An array of international authors, journalist and artist were present – including, veteran journalist, author and New Yorker staff writer, Jon Lee Anderson, journalists and authors Harvey Morris and Michela Wrong, writer Rasna Warah author of ‘War Crimes’ a new book on Somalia, Italian-Somali writer Igiaba Scego, BAFTA nominated film director Yousaf Ali Khan, poet Phyllis Muthoni, author Chuma Nwokolo, Jr. and renowned photographers Angela Fisher and Carol Beckwith.
But, without a doubt the star turn at the festival belonged to an elderly poet, Mohamed Ibrahim Warsame known universally as Hadawri. The raucousness by which he was cheered and greeted by his audience would put any self-respecting One Direction fan to shame. In this still oral culture, poetry has the highest elevation in society; those who perform poetry are revered and treated like rock stars. Hadawri is considered to be its greatest master. Where else in the world do poets get such treatment?
Every year the book fair has a theme and a guest country, this year’s theme was ‘imagination’, on which Edna Adan spoke during the opening of the festival, saying that Somalilanders had used their ‘collective imagination’ over the past twenty years to imagine themselves into a present without guns, and with peace. Her thumping speech was delivered on the grounds of the Redsea Hargeysa Cultural Centre, which opened its door during the festival. With support from international donors, the organizers of the book fair have opened up a cultural space which includes Somaliland’s first art gallery, performance space come theatre built in the style of a traditional Somali hut or ‘bull’ as well as the country’s first public library.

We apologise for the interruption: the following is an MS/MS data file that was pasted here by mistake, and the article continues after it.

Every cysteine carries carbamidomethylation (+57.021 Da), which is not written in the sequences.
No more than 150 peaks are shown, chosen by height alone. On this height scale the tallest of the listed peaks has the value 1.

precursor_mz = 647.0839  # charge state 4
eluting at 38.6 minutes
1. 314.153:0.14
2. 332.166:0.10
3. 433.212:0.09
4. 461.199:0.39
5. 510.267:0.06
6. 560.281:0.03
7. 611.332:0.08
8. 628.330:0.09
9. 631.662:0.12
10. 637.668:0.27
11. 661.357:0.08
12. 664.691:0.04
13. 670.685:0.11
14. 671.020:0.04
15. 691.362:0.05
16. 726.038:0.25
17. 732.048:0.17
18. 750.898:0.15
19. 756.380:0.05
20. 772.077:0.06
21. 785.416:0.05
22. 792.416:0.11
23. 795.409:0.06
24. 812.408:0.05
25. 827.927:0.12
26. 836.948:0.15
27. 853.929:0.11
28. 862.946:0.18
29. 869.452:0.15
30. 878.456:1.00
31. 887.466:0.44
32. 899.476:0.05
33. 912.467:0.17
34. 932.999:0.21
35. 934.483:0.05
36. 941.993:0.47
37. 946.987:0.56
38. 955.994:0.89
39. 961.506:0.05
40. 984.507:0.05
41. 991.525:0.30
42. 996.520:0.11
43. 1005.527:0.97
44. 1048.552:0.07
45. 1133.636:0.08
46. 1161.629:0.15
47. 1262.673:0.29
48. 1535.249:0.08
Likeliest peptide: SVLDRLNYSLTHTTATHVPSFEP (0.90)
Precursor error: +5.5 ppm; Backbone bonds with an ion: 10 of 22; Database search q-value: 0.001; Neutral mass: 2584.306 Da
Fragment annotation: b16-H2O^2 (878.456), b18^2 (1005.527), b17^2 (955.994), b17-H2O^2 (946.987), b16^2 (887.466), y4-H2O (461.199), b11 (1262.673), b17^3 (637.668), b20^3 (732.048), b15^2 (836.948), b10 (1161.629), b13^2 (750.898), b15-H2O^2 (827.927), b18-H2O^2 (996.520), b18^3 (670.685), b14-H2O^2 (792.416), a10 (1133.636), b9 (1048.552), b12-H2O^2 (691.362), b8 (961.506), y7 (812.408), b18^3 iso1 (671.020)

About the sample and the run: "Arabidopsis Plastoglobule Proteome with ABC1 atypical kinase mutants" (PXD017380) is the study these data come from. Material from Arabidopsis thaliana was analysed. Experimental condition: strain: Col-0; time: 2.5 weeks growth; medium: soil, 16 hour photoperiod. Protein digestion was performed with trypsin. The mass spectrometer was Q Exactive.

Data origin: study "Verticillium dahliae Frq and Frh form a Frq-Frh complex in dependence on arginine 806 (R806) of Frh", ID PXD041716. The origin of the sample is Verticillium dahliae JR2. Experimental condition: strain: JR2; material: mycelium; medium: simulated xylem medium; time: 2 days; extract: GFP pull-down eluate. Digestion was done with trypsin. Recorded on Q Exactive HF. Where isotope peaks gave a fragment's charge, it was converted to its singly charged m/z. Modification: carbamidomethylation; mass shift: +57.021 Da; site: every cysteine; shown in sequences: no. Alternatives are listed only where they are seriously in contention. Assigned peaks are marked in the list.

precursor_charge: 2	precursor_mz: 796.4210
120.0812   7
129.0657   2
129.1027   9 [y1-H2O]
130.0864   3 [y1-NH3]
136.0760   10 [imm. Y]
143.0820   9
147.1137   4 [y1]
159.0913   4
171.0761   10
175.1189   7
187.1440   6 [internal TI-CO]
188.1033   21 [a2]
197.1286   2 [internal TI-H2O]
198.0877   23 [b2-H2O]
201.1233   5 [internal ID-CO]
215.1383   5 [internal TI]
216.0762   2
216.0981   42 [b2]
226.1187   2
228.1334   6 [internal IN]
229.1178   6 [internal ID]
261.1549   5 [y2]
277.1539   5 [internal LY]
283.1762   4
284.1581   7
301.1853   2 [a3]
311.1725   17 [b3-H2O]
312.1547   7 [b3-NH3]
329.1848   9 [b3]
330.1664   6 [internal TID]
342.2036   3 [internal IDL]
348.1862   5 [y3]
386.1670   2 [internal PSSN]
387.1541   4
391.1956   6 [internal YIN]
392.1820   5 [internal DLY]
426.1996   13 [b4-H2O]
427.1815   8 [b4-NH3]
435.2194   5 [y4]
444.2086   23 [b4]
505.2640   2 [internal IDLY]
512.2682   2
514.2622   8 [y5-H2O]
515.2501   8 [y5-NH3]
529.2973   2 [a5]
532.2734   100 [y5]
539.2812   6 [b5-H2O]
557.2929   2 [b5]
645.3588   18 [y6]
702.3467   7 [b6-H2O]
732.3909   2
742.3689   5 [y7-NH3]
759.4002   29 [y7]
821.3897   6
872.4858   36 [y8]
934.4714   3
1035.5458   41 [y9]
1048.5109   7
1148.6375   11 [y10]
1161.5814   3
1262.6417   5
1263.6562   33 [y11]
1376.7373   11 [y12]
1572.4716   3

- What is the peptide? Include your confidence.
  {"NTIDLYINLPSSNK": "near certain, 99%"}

The most remarkable thing, however, was watching young volunteers stack copies of the Somali translation of ‘Animal Farm’, by George Orwell in the library, along with a number of other books published in Somali. It is hugely encouraging to see a revival in publishing in Somali, which only became a written language in 1972.
This year’s guest country was Malawi, which shares an oral tradition with Somaliland, and was also once a British colony. Jack Mapanje, one of Africa’s greatest poets, and former Amnesty and PEN prisoner of conscience led the Malawian delegation that included Mplive Msiska, professor at the University of London, poet Norah Mervis Lungu and president of the Malawian Writers Association, Sambalikagwa ‘Mike’ Mvona.
After a week in Hargeysa Mike was so inspired, and ‘moved’ by what he saw that he’s now promised to launch Malawi’s first ever literary festival in 2015. It is amazing that this little book fair on the edge of the literary world has blazed a path for other African nations to follow.
Ismail Einashe is a journalist and an associate research fellow at the University of Oslo
Source: African Arguments